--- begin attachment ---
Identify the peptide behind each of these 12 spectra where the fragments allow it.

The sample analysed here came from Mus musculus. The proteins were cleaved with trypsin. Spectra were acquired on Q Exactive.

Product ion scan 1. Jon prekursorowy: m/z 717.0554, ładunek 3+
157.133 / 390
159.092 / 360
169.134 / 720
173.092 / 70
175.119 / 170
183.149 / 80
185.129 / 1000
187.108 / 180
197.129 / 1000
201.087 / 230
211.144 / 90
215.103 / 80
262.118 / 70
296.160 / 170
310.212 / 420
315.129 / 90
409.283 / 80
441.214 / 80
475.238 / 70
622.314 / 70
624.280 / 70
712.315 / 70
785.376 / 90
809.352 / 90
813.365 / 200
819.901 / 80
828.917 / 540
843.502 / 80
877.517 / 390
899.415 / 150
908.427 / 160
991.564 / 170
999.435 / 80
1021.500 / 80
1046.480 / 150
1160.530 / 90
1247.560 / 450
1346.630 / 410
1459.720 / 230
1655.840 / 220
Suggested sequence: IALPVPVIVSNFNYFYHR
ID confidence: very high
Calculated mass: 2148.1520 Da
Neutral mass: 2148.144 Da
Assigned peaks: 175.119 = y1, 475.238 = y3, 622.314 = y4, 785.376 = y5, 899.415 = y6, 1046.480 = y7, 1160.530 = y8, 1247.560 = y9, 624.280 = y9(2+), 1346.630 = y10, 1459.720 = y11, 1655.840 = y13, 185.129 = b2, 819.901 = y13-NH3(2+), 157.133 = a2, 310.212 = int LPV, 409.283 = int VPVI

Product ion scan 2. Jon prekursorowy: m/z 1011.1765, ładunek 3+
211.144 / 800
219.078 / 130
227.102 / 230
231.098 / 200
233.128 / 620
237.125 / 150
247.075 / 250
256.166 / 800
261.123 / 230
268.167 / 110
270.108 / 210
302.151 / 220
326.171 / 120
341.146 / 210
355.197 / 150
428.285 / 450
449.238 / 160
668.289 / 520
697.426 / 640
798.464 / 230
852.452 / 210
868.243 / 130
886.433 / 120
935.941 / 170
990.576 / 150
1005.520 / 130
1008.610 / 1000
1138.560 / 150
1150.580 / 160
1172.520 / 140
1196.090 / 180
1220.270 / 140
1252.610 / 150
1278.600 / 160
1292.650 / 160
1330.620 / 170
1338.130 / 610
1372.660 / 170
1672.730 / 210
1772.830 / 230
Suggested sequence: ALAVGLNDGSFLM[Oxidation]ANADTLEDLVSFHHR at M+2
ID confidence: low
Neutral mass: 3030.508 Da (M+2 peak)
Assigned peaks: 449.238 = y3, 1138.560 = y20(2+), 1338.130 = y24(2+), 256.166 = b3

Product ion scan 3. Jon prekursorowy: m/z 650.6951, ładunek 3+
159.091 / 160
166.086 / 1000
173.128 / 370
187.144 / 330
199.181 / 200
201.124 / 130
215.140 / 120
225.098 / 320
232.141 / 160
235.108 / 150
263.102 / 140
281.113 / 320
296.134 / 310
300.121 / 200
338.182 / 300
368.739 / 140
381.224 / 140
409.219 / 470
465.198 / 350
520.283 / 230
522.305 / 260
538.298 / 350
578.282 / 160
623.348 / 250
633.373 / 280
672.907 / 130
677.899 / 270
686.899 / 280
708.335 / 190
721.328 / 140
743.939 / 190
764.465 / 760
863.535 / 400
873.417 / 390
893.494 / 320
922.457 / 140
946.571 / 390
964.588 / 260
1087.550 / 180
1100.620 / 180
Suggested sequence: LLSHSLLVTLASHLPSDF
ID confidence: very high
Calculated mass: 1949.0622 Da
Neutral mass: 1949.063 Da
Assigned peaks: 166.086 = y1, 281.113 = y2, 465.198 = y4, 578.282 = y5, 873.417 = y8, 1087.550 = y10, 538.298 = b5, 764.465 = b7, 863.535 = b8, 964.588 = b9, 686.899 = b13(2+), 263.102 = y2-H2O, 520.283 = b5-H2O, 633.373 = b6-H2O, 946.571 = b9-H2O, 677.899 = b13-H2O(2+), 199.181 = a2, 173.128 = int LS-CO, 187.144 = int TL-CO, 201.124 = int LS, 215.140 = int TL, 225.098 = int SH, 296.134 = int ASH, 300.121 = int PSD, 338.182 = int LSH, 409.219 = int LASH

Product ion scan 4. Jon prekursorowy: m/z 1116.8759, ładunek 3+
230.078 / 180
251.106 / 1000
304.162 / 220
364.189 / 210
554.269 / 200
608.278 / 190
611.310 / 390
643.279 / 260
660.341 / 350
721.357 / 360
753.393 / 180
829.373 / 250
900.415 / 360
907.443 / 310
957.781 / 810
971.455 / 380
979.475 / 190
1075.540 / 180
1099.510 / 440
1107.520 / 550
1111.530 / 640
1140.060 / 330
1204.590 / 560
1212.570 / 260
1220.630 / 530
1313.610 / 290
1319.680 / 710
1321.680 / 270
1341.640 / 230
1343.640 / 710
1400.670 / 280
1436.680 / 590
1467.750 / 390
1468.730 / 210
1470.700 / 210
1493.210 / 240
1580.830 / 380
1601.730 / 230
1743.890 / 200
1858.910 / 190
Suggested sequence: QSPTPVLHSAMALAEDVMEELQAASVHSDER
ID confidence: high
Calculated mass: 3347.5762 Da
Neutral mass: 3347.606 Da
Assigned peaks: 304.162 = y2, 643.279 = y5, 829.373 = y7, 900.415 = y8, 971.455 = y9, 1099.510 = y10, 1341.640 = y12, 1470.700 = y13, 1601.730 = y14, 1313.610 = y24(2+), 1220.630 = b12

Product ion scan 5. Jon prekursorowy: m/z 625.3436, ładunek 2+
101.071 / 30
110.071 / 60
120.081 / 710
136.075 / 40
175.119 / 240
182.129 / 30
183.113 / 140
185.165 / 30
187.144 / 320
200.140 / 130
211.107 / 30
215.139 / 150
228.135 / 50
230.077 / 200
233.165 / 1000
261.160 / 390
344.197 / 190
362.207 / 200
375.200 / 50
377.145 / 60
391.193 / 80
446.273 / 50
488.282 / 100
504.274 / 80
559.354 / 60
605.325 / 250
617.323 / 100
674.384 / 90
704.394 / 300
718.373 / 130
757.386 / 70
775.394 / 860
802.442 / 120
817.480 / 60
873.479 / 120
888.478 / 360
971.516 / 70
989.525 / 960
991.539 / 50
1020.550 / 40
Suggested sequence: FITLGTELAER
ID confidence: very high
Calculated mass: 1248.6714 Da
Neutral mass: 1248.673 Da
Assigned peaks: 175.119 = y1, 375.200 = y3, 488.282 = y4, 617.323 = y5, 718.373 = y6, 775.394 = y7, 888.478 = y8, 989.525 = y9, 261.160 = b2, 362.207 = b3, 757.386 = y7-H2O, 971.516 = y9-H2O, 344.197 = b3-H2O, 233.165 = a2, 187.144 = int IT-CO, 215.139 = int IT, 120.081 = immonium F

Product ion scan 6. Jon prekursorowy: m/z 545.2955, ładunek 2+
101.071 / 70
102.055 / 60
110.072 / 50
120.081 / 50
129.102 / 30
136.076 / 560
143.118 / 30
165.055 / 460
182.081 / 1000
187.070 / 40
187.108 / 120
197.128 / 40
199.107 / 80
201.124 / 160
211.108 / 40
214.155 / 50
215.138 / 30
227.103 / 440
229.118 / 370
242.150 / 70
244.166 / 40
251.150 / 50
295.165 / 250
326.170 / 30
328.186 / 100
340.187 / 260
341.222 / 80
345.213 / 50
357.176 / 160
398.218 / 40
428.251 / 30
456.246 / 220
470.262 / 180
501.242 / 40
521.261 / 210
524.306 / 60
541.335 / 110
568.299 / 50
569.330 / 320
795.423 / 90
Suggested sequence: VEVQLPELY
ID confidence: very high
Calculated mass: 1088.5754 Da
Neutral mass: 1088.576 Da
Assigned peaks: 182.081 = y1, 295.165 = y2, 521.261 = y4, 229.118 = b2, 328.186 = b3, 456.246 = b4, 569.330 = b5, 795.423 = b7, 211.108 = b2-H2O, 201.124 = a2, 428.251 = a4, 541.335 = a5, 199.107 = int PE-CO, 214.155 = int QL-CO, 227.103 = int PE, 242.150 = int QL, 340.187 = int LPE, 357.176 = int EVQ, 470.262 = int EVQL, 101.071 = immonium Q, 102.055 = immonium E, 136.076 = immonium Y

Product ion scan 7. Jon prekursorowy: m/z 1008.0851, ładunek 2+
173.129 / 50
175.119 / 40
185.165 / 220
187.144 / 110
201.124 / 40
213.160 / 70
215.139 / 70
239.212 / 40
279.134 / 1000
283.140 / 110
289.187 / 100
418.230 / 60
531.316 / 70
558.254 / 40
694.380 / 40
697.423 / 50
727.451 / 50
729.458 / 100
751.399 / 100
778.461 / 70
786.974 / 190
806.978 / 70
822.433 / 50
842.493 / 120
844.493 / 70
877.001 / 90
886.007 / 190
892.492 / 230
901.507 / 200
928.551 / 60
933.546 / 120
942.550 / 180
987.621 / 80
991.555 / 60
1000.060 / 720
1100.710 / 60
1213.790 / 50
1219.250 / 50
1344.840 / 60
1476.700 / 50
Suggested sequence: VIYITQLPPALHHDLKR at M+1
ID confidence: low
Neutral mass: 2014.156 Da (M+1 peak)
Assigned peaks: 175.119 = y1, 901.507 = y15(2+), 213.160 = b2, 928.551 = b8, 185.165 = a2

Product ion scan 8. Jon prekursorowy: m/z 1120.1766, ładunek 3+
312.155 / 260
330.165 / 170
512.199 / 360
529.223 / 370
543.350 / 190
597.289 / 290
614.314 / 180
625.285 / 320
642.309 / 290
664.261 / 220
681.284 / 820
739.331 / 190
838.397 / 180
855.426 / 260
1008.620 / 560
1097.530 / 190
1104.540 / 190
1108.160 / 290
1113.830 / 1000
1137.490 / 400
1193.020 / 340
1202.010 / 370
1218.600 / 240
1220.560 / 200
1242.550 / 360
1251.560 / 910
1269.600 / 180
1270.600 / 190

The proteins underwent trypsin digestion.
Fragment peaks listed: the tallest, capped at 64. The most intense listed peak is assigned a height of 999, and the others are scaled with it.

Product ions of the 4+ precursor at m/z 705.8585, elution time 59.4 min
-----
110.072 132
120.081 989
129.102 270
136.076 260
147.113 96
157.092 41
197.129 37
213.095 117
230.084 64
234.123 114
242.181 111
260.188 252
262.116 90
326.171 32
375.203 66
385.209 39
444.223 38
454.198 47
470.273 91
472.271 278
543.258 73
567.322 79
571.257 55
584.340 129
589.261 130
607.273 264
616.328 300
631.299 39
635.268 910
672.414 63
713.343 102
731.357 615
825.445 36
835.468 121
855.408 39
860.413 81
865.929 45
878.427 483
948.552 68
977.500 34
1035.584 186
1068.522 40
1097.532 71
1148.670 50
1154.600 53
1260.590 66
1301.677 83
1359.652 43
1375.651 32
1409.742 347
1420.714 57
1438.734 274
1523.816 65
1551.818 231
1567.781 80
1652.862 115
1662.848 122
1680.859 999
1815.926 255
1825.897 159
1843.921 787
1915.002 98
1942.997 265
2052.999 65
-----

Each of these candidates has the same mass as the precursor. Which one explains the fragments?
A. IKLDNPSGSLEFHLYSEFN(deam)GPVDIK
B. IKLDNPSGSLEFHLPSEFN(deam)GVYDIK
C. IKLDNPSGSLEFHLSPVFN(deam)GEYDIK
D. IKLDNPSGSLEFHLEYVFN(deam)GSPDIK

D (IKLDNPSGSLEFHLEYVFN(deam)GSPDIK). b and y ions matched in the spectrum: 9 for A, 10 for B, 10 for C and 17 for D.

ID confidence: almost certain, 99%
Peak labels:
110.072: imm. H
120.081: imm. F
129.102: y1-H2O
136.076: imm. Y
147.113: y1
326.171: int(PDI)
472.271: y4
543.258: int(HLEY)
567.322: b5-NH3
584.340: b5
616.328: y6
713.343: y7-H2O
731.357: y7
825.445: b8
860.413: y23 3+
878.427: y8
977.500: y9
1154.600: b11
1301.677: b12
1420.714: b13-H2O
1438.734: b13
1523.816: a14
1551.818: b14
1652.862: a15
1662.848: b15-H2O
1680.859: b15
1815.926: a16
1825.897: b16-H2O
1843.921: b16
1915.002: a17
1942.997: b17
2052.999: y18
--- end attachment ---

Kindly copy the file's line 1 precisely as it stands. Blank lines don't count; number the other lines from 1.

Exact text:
Identify the peptide behind each of these 12 spectra where the fragments allow it.